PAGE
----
The Sophists were some of the world's first most famous cynics, teaching that there was no such thing as an ultimate "Good", and that all laws and rules of society were mere convention: for example, laws against murder and theft being in place only because a society will run better in an atmosphere without murder or theft. This was the basis upon which Socrates disagreed with the Sophists. He (along with most of Athens) believed the Sophists were corrupting Athenian youth and diluting basic morals, and so Socrates made it part of his life's work to discredit this party.

      What was Plato's point in his allegory of the cave?
      In Plato's Republic, in which he stages a dialogue held between characters in order to get his own views across, he explains his idea of the Forms. Essentially, Plato believed that for every object that exists, a perfect "essence" of that object must also exist on an immaterial plane, and that is how we recognize every object by its nature – for instance, we recognize every chair as a chair, no matter what kind or style of chair it is, because there exists a perfect Form of a chair, encompassing all that it is which makes a chair a chair.
      Plato's allegory of the cave was meant to illustrate his idea of Forms. In the cave, he says, is seated a row of people, who are all chained facing the cave wall, their heads bound in place so they can only look at the wall. Behind them there is a great fire and objects moving in front of the fire, casting shadows upon the wall. Because the people can only see the wall and the shadows that are cast upon it, they begin to name the shadows they see. "That is a book," they say, looking at the shadow of a book as it crosses the wall. Because the person has never seen a real book, they do not know that it is only a shadow of a book that they are seeing, and that the real book is actually in front of the fire that burns behind the chained people.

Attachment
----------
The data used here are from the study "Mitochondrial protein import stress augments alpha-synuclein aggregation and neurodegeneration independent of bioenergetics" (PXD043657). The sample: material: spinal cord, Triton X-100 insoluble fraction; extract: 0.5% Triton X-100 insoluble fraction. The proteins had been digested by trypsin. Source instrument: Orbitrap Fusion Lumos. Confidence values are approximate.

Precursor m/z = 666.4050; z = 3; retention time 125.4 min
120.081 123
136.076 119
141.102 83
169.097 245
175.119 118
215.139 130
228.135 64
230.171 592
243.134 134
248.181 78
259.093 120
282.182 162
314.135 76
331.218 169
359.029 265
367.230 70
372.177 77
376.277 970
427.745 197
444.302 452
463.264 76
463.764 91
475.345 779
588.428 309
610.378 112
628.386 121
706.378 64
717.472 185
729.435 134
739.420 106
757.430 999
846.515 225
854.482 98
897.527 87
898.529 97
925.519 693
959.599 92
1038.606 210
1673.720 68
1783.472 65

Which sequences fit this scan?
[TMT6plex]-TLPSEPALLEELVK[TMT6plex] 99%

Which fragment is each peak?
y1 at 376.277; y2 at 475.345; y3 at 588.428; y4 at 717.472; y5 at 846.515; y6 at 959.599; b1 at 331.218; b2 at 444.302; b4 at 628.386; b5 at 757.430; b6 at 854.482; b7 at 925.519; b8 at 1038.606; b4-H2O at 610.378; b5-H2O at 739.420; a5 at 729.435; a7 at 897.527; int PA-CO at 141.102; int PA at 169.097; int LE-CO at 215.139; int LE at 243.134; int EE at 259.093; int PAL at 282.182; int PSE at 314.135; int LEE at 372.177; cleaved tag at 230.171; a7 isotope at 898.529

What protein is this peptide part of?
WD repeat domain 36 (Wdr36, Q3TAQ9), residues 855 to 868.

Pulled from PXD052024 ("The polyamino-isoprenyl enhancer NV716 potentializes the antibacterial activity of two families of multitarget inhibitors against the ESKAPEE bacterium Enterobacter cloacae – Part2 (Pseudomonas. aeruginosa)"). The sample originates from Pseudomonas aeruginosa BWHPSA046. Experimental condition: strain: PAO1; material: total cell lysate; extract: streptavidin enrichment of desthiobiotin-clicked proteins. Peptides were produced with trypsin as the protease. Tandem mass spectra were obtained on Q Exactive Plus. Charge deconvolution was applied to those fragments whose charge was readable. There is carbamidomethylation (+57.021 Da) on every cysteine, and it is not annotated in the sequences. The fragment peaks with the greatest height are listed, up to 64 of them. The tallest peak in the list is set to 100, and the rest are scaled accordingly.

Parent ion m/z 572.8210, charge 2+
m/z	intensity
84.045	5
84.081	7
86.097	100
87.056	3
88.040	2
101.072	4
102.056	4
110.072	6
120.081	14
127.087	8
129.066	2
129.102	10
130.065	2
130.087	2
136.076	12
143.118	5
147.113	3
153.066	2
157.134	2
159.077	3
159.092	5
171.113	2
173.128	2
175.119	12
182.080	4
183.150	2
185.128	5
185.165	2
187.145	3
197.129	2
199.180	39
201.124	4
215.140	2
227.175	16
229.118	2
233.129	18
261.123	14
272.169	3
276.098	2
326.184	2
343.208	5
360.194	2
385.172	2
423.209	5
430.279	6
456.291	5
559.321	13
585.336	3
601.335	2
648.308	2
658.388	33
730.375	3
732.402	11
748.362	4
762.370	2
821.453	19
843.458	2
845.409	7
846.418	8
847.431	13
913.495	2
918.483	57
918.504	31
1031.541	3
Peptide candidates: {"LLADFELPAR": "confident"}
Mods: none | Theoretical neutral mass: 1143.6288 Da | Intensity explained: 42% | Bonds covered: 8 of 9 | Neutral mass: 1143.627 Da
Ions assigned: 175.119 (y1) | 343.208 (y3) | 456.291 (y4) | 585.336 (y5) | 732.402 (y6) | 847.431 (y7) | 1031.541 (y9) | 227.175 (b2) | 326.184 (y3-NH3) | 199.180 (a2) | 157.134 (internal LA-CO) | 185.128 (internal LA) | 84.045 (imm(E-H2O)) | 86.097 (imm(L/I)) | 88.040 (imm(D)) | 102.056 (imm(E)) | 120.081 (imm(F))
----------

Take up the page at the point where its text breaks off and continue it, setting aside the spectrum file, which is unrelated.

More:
This is Plato's idea of Forms. The objects moving in front of the fire, he says, are the Forms – perfect essences of things that exist in the world, but we cannot see them no matter how hard we try because our heads are chained by the ability of our eyes to only see material things. The shadows dancing across the wall that the chained people must face represent the physical things in our world – but in Plato's work, these are only shadows of the perfect Forms.

The Significance of Historical Sanctions in the Psalms

Historical sanctions are a very important concept in the Psalms. They act as both a promise and an assurance – the assurance that God will punish evildoers, and spare no mercy for the wicked. A concept like that must have had great significance in the days of the Jews in Israel, and that still holds true today. The sanctions are a promise by God to keep His people safe from those who would do evil to them. For those who know that they have a future life in heaven with God, this ought to be very comforting indeed! For those who do not have that assurance, the sanctions can serve as a motivator – a guarantee of what will happen to them if they continue to practice wickedness.
           Historical sanctions are rife within the Psalms. David, whom many recognize as the primary Psalmist, constantly cried out to God for help against His enemies who wish to do His servant David harm. David relied utterly on God's protection under His sanctions, and God answered David's prayers for help and protection. God always answers the prayers of those who have faith in Him, and His sanctions are a promise for those He has chosen to be His people.


Homer's Odyssey: Odysseus and the Cyclops

      Read Homer's description of the Cyclopes (plural) in Book 9 of The Odyssey. Would you describe them as having a civilization? Why or why not?